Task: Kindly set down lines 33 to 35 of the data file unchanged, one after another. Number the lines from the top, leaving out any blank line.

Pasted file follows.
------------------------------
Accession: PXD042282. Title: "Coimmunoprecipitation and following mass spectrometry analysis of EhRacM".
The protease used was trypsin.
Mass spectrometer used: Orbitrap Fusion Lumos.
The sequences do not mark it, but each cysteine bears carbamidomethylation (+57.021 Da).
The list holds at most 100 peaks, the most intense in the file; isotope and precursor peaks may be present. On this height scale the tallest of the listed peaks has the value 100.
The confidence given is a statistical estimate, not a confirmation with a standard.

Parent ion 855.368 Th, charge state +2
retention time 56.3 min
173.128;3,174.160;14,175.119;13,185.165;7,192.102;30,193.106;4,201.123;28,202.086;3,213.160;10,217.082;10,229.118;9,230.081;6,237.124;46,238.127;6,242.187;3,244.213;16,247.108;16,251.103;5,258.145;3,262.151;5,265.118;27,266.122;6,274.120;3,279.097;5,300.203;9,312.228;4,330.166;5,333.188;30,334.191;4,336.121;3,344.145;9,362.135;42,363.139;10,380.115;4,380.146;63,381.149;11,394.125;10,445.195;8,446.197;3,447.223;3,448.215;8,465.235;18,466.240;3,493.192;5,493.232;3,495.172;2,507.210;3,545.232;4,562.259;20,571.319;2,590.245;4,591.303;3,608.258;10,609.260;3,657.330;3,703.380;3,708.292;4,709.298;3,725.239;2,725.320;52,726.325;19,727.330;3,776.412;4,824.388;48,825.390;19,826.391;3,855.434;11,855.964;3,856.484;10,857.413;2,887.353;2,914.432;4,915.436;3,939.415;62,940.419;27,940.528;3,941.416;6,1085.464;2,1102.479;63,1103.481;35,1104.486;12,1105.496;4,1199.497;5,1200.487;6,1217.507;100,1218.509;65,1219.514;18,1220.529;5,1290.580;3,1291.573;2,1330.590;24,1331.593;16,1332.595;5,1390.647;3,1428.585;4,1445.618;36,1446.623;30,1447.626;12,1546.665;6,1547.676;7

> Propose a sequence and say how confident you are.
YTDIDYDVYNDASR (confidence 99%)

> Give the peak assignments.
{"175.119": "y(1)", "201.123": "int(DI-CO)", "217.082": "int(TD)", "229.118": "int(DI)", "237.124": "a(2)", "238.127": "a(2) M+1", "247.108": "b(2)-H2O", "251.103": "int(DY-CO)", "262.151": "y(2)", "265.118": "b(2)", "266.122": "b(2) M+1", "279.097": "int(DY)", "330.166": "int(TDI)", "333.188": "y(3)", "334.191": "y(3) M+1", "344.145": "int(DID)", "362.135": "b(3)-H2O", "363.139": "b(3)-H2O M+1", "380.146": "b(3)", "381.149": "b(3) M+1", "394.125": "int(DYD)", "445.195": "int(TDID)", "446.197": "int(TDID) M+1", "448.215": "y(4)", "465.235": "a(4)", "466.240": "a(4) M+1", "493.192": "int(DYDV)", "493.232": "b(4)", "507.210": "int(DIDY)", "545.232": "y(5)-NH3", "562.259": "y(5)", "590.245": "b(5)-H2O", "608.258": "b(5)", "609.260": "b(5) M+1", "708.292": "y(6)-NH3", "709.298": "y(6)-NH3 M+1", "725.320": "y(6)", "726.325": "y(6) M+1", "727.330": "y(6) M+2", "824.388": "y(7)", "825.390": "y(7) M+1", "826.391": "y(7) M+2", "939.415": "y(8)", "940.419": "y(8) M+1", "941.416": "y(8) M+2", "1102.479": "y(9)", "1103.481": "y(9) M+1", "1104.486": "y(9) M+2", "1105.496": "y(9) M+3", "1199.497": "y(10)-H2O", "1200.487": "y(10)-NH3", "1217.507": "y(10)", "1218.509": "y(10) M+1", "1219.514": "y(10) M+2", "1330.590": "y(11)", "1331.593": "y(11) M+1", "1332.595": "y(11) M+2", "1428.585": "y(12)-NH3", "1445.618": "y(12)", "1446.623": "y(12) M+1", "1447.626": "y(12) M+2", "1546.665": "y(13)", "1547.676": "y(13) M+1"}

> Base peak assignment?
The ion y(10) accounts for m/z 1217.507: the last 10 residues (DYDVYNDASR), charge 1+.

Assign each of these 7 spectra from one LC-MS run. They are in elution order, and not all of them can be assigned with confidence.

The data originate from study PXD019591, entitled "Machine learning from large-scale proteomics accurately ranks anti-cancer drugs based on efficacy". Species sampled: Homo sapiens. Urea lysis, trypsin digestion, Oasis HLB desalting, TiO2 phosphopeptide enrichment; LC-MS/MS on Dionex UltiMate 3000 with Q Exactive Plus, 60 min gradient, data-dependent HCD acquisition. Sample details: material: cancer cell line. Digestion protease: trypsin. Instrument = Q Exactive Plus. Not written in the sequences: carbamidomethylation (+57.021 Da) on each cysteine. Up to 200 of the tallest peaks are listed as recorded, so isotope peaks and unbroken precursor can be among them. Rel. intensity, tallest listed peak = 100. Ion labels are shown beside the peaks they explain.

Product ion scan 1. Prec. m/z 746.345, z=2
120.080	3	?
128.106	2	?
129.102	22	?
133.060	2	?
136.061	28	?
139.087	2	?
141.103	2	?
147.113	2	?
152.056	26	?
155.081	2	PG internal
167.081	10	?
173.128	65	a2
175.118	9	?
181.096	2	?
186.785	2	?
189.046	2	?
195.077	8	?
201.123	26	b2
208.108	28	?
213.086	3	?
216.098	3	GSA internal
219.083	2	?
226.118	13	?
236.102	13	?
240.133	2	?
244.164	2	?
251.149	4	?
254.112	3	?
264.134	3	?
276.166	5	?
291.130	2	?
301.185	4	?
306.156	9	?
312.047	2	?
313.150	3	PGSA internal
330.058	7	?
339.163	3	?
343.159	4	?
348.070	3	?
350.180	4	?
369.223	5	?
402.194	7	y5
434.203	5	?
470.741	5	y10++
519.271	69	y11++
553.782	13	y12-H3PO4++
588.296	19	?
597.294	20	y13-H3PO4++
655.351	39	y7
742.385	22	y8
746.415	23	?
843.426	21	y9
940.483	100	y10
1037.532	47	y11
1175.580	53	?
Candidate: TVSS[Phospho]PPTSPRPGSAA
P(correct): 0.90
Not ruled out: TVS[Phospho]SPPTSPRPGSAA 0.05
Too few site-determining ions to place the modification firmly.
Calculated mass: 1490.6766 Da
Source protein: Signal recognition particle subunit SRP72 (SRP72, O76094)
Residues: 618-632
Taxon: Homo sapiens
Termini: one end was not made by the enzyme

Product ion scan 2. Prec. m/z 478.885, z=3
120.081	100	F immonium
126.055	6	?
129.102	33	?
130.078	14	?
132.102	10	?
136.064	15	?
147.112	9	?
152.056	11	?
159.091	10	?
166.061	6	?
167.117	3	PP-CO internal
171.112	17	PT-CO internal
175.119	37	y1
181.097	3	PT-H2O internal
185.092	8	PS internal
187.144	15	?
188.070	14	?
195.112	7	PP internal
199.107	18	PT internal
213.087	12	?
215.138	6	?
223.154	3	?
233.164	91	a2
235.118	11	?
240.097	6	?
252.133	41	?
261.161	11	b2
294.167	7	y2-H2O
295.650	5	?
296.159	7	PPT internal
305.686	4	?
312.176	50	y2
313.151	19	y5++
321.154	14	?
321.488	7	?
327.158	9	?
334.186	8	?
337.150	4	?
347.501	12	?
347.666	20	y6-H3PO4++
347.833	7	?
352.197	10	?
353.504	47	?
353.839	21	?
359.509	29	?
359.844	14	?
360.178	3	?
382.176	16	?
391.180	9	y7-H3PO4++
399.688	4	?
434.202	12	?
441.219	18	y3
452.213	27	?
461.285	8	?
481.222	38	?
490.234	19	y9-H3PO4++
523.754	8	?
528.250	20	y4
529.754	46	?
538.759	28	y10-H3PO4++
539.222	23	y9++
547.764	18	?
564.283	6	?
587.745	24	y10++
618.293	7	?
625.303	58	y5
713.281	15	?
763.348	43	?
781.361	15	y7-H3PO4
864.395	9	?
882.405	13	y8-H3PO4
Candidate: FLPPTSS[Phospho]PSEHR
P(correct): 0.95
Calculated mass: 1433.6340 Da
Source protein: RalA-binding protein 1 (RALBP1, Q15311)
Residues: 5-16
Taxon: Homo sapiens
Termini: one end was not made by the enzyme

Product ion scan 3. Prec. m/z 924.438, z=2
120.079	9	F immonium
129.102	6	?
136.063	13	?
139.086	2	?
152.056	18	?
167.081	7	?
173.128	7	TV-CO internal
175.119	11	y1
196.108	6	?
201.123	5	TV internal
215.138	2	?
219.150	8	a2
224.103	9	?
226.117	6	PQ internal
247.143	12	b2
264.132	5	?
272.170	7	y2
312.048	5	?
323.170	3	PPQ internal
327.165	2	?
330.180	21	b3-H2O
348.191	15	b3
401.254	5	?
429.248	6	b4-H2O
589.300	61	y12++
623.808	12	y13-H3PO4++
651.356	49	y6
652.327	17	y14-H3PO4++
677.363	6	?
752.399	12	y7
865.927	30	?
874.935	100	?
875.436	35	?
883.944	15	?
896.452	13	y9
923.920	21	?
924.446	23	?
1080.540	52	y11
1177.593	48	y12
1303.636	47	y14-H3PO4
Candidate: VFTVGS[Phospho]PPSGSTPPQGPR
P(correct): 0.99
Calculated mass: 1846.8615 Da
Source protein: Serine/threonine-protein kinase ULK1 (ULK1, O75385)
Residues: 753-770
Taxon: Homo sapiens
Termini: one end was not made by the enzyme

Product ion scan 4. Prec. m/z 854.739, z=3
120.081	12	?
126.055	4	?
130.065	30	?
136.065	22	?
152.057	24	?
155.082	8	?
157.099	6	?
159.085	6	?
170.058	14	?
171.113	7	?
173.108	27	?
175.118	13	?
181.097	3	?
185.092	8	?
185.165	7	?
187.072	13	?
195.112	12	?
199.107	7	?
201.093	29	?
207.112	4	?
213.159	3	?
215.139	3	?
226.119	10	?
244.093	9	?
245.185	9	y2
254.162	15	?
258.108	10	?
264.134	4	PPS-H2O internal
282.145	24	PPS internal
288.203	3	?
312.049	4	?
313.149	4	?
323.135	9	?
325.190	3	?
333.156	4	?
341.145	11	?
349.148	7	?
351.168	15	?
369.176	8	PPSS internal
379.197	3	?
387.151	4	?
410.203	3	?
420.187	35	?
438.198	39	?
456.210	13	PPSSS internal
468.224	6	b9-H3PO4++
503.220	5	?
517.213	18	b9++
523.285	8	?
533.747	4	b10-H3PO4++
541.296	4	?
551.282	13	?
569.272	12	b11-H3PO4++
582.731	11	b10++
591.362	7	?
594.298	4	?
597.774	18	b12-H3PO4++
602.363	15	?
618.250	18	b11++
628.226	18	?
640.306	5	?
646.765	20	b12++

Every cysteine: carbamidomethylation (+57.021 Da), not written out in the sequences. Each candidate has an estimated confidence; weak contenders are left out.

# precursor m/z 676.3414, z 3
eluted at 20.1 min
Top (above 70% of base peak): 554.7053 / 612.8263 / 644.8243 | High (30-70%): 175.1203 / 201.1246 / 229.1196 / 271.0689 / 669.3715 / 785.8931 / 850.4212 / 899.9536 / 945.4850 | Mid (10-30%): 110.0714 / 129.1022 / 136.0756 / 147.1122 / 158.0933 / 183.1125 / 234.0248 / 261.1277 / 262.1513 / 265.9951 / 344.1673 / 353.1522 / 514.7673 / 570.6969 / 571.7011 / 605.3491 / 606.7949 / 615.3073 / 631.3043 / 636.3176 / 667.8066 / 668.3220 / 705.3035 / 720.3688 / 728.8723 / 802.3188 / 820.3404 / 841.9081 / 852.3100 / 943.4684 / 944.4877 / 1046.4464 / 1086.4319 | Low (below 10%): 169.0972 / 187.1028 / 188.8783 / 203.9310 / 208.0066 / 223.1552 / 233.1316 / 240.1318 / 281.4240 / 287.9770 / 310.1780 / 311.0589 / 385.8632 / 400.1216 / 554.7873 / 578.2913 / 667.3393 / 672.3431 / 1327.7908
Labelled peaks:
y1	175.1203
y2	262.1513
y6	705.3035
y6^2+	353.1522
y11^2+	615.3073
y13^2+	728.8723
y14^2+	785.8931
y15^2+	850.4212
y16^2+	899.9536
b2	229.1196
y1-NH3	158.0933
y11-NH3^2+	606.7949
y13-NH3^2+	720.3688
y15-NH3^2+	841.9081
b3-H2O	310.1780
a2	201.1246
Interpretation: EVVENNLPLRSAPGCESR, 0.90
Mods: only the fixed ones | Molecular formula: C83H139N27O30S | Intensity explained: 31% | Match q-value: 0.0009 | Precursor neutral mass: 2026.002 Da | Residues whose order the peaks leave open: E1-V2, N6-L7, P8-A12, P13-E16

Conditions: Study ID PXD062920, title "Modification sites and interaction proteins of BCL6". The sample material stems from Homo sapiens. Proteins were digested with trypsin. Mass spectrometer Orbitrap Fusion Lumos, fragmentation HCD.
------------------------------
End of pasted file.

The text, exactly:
186.785	2	?
189.046	2	?
195.077	8	?